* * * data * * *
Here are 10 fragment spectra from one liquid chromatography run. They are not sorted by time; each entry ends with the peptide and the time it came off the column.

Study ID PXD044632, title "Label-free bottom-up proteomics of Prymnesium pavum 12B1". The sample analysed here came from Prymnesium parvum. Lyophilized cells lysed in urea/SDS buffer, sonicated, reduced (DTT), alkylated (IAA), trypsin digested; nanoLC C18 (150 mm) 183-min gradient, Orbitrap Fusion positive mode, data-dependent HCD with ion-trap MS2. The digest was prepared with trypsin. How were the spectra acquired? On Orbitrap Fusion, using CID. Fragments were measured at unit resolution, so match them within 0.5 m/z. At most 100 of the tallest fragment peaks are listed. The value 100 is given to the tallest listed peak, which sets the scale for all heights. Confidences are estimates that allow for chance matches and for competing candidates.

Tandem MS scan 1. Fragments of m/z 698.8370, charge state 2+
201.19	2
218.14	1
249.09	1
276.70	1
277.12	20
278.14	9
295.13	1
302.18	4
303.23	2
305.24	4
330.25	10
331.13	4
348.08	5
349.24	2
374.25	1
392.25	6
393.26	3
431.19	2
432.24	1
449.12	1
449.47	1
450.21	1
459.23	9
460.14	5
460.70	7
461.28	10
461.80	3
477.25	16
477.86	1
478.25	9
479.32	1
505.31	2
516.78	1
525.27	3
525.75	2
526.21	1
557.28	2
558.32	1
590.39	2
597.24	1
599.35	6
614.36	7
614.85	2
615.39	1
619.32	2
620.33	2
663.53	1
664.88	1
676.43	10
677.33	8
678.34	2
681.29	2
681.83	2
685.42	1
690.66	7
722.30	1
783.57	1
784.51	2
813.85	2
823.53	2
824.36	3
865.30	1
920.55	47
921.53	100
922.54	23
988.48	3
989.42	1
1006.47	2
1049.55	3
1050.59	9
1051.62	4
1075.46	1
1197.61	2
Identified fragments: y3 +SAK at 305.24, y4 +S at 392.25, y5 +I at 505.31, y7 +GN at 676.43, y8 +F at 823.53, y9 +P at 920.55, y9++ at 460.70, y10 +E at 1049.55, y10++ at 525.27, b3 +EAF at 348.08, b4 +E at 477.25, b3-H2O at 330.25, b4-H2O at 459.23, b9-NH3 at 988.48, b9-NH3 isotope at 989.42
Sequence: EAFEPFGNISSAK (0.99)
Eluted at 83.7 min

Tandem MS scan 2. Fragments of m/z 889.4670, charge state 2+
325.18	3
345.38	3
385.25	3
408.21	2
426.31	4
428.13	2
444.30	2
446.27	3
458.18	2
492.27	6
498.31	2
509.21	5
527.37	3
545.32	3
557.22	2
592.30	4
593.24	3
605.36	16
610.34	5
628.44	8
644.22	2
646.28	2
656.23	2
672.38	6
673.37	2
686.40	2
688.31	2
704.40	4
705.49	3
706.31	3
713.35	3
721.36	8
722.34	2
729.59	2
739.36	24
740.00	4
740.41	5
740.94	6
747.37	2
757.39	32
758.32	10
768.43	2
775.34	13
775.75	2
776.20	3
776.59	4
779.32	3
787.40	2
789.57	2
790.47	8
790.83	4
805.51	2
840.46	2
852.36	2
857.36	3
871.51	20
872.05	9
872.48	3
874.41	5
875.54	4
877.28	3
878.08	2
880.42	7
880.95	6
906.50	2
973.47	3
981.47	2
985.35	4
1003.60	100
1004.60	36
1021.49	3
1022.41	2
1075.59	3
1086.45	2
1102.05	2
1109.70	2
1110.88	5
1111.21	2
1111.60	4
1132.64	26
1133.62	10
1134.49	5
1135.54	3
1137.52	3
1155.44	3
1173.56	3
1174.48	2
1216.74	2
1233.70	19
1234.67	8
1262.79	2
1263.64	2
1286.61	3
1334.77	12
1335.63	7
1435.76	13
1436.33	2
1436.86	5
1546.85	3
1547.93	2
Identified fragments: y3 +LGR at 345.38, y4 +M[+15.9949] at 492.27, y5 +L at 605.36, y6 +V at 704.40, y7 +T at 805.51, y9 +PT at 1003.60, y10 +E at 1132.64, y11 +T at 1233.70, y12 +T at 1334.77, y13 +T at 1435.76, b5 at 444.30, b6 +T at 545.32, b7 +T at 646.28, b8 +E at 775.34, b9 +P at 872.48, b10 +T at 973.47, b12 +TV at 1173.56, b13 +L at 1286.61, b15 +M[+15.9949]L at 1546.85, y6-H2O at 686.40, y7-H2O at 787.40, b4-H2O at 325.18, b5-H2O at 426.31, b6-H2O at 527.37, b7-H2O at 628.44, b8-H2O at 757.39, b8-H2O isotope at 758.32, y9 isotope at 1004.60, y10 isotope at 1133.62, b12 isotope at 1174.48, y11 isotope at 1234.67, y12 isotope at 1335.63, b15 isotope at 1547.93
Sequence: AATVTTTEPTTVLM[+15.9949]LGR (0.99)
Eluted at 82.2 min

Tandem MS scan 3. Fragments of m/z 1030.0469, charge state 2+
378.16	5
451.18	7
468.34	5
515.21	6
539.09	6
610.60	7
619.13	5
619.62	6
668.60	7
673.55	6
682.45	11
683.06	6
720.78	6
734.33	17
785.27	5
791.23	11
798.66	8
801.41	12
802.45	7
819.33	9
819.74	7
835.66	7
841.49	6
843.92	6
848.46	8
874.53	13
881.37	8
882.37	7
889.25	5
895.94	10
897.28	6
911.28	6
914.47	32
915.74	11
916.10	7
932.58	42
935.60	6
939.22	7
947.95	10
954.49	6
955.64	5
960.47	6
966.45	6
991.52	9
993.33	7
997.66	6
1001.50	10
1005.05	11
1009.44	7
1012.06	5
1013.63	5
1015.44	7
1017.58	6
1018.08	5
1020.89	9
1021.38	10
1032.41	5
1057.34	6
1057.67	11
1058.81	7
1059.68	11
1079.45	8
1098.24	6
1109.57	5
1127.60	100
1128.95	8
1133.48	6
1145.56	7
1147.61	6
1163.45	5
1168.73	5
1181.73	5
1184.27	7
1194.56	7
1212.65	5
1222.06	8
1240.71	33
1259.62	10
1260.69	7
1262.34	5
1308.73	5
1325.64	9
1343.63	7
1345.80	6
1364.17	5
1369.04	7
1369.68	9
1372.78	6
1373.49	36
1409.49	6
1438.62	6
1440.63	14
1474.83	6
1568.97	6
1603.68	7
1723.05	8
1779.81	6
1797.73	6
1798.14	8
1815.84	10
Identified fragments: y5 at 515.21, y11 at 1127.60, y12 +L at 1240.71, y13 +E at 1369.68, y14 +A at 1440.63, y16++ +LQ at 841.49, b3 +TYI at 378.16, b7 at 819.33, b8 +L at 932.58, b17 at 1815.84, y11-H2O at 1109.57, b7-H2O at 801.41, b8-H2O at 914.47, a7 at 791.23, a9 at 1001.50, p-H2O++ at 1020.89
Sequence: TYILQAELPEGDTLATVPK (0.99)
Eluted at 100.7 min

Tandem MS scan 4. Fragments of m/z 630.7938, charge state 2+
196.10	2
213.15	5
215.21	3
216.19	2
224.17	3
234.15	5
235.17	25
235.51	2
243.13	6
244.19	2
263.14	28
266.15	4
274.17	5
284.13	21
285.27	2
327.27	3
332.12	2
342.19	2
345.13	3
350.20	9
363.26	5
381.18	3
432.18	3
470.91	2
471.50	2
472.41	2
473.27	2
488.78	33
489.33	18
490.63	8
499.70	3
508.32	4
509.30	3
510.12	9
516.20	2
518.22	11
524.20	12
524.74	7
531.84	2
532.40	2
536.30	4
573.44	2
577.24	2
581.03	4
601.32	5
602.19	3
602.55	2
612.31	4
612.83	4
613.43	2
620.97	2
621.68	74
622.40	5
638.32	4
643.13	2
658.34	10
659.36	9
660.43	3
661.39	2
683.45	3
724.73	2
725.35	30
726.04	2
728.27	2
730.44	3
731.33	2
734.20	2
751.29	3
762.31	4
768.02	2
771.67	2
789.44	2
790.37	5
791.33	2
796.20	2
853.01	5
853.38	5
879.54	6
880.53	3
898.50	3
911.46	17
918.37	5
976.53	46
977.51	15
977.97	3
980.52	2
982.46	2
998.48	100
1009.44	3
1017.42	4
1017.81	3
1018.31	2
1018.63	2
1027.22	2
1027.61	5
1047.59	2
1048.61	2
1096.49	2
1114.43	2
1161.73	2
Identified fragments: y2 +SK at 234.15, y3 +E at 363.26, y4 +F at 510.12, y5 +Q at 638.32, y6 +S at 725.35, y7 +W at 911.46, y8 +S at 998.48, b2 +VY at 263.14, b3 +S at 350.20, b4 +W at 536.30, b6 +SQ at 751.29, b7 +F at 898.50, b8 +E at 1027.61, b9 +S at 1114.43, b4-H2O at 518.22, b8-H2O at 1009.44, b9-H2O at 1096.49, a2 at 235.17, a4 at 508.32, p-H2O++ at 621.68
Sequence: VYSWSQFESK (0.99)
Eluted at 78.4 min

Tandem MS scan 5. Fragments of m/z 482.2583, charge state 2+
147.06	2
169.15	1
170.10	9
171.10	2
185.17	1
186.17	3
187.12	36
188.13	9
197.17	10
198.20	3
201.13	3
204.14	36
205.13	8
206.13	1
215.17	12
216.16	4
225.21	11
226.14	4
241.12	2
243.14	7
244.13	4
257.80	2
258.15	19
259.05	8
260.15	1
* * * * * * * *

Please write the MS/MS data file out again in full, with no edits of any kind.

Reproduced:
Here are 10 fragment spectra from one liquid chromatography run. They are not sorted by time; each entry ends with the peptide and the time it came off the column.

Study ID PXD044632, title "Label-free bottom-up proteomics of Prymnesium pavum 12B1". The sample analysed here came from Prymnesium parvum. Lyophilized cells lysed in urea/SDS buffer, sonicated, reduced (DTT), alkylated (IAA), trypsin digested; nanoLC C18 (150 mm) 183-min gradient, Orbitrap Fusion positive mode, data-dependent HCD with ion-trap MS2. The digest was prepared with trypsin. How were the spectra acquired? On Orbitrap Fusion, using CID. Fragments were measured at unit resolution, so match them within 0.5 m/z. At most 100 of the tallest fragment peaks are listed. The value 100 is given to the tallest listed peak, which sets the scale for all heights. Confidences are estimates that allow for chance matches and for competing candidates.

Tandem MS scan 1. Fragments of m/z 698.8370, charge state 2+
201.19	2
218.14	1
249.09	1
276.70	1
277.12	20
278.14	9
295.13	1
302.18	4
303.23	2
305.24	4
330.25	10
331.13	4
348.08	5
349.24	2
374.25	1
392.25	6
393.26	3
431.19	2
432.24	1
449.12	1
449.47	1
450.21	1
459.23	9
460.14	5
460.70	7
461.28	10
461.80	3
477.25	16
477.86	1
478.25	9
479.32	1
505.31	2
516.78	1
525.27	3
525.75	2
526.21	1
557.28	2
558.32	1
590.39	2
597.24	1
599.35	6
614.36	7
614.85	2
615.39	1
619.32	2
620.33	2
663.53	1
664.88	1
676.43	10
677.33	8
678.34	2
681.29	2
681.83	2
685.42	1
690.66	7
722.30	1
783.57	1
784.51	2
813.85	2
823.53	2
824.36	3
865.30	1
920.55	47
921.53	100
922.54	23
988.48	3
989.42	1
1006.47	2
1049.55	3
1050.59	9
1051.62	4
1075.46	1
1197.61	2
Identified fragments: y3 +SAK at 305.24, y4 +S at 392.25, y5 +I at 505.31, y7 +GN at 676.43, y8 +F at 823.53, y9 +P at 920.55, y9++ at 460.70, y10 +E at 1049.55, y10++ at 525.27, b3 +EAF at 348.08, b4 +E at 477.25, b3-H2O at 330.25, b4-H2O at 459.23, b9-NH3 at 988.48, b9-NH3 isotope at 989.42
Sequence: EAFEPFGNISSAK (0.99)
Eluted at 83.7 min

Tandem MS scan 2. Fragments of m/z 889.4670, charge state 2+
325.18	3
345.38	3
385.25	3
408.21	2
426.31	4
428.13	2
444.30	2
446.27	3
458.18	2
492.27	6
498.31	2
509.21	5
527.37	3
545.32	3
557.22	2
592.30	4
593.24	3
605.36	16
610.34	5
628.44	8
644.22	2
646.28	2
656.23	2
672.38	6
673.37	2
686.40	2
688.31	2
704.40	4
705.49	3
706.31	3
713.35	3
721.36	8
722.34	2
729.59	2
739.36	24
740.00	4
740.41	5
740.94	6
747.37	2
757.39	32
758.32	10
768.43	2
775.34	13
775.75	2
776.20	3
776.59	4
779.32	3
787.40	2
789.57	2
790.47	8
790.83	4
805.51	2
840.46	2
852.36	2
857.36	3
871.51	20
872.05	9
872.48	3
874.41	5
875.54	4
877.28	3
878.08	2
880.42	7
880.95	6
906.50	2
973.47	3
981.47	2
985.35	4
1003.60	100
1004.60	36
1021.49	3
1022.41	2
1075.59	3
1086.45	2
1102.05	2
1109.70	2
1110.88	5
1111.21	2
1111.60	4
1132.64	26
1133.62	10
1134.49	5
1135.54	3
1137.52	3
1155.44	3
1173.56	3
1174.48	2
1216.74	2
1233.70	19
1234.67	8
1262.79	2
1263.64	2
1286.61	3
1334.77	12
1335.63	7
1435.76	13
1436.33	2
1436.86	5
1546.85	3
1547.93	2
Identified fragments: y3 +LGR at 345.38, y4 +M[+15.9949] at 492.27, y5 +L at 605.36, y6 +V at 704.40, y7 +T at 805.51, y9 +PT at 1003.60, y10 +E at 1132.64, y11 +T at 1233.70, y12 +T at 1334.77, y13 +T at 1435.76, b5 at 444.30, b6 +T at 545.32, b7 +T at 646.28, b8 +E at 775.34, b9 +P at 872.48, b10 +T at 973.47, b12 +TV at 1173.56, b13 +L at 1286.61, b15 +M[+15.9949]L at 1546.85, y6-H2O at 686.40, y7-H2O at 787.40, b4-H2O at 325.18, b5-H2O at 426.31, b6-H2O at 527.37, b7-H2O at 628.44, b8-H2O at 757.39, b8-H2O isotope at 758.32, y9 isotope at 1004.60, y10 isotope at 1133.62, b12 isotope at 1174.48, y11 isotope at 1234.67, y12 isotope at 1335.63, b15 isotope at 1547.93
Sequence: AATVTTTEPTTVLM[+15.9949]LGR (0.99)
Eluted at 82.2 min

Tandem MS scan 3. Fragments of m/z 1030.0469, charge state 2+
378.16	5
451.18	7
468.34	5
515.21	6
539.09	6
610.60	7
619.13	5
619.62	6
668.60	7
673.55	6
682.45	11
683.06	6
720.78	6
734.33	17
785.27	5
791.23	11
798.66	8
801.41	12
802.45	7
819.33	9
819.74	7
835.66	7
841.49	6
843.92	6
848.46	8
874.53	13
881.37	8
882.37	7
889.25	5
895.94	10
897.28	6
911.28	6
914.47	32
915.74	11
916.10	7
932.58	42
935.60	6
939.22	7
947.95	10
954.49	6
955.64	5
960.47	6
966.45	6
991.52	9
993.33	7
997.66	6
1001.50	10
1005.05	11
1009.44	7
1012.06	5
1013.63	5
1015.44	7
1017.58	6
1018.08	5
1020.89	9
1021.38	10
1032.41	5
1057.34	6
1057.67	11
1058.81	7
1059.68	11
1079.45	8
1098.24	6
1109.57	5
1127.60	100
1128.95	8
1133.48	6
1145.56	7
1147.61	6
1163.45	5
1168.73	5
1181.73	5
1184.27	7
1194.56	7
1212.65	5
1222.06	8
1240.71	33
1259.62	10
1260.69	7
1262.34	5
1308.73	5
1325.64	9
1343.63	7
1345.80	6
1364.17	5
1369.04	7
1369.68	9
1372.78	6
1373.49	36
1409.49	6
1438.62	6
1440.63	14
1474.83	6
1568.97	6
1603.68	7
1723.05	8
1779.81	6
1797.73	6
1798.14	8
1815.84	10
Identified fragments: y5 at 515.21, y11 at 1127.60, y12 +L at 1240.71, y13 +E at 1369.68, y14 +A at 1440.63, y16++ +LQ at 841.49, b3 +TYI at 378.16, b7 at 819.33, b8 +L at 932.58, b17 at 1815.84, y11-H2O at 1109.57, b7-H2O at 801.41, b8-H2O at 914.47, a7 at 791.23, a9 at 1001.50, p-H2O++ at 1020.89
Sequence: TYILQAELPEGDTLATVPK (0.99)
Eluted at 100.7 min

Tandem MS scan 4. Fragments of m/z 630.7938, charge state 2+
196.10	2
213.15	5
215.21	3
216.19	2
224.17	3
234.15	5
235.17	25
235.51	2
243.13	6
244.19	2
263.14	28
266.15	4
274.17	5
284.13	21
285.27	2
327.27	3
332.12	2
342.19	2
345.13	3
350.20	9
363.26	5
381.18	3
432.18	3
470.91	2
471.50	2
472.41	2
473.27	2
488.78	33
489.33	18
490.63	8
499.70	3
508.32	4
509.30	3
510.12	9
516.20	2
518.22	11
524.20	12
524.74	7
531.84	2
532.40	2
536.30	4
573.44	2
577.24	2
581.03	4
601.32	5
602.19	3
602.55	2
612.31	4
612.83	4
613.43	2
620.97	2
621.68	74
622.40	5
638.32	4
643.13	2
658.34	10
659.36	9
660.43	3
661.39	2
683.45	3
724.73	2
725.35	30
726.04	2
728.27	2
730.44	3
731.33	2
734.20	2
751.29	3
762.31	4
768.02	2
771.67	2
789.44	2
790.37	5
791.33	2
796.20	2
853.01	5
853.38	5
879.54	6
880.53	3
898.50	3
911.46	17
918.37	5
976.53	46
977.51	15
977.97	3
980.52	2
982.46	2
998.48	100
1009.44	3
1017.42	4
1017.81	3
1018.31	2
1018.63	2
1027.22	2
1027.61	5
1047.59	2
1048.61	2
1096.49	2
1114.43	2
1161.73	2
Identified fragments: y2 +SK at 234.15, y3 +E at 363.26, y4 +F at 510.12, y5 +Q at 638.32, y6 +S at 725.35, y7 +W at 911.46, y8 +S at 998.48, b2 +VY at 263.14, b3 +S at 350.20, b4 +W at 536.30, b6 +SQ at 751.29, b7 +F at 898.50, b8 +E at 1027.61, b9 +S at 1114.43, b4-H2O at 518.22, b8-H2O at 1009.44, b9-H2O at 1096.49, a2 at 235.17, a4 at 508.32, p-H2O++ at 621.68
Sequence: VYSWSQFESK (0.99)
Eluted at 78.4 min

Tandem MS scan 5. Fragments of m/z 482.2583, charge state 2+
147.06	2
169.15	1
170.10	9
171.10	2
185.17	1
186.17	3
187.12	36
188.13	9
197.17	10
198.20	3
201.13	3
204.14	36
205.13	8
206.13	1
215.17	12
216.16	4
225.21	11
226.14	4
241.12	2
243.14	7
244.13	4
257.80	2
258.15	19
259.05	8
260.15	1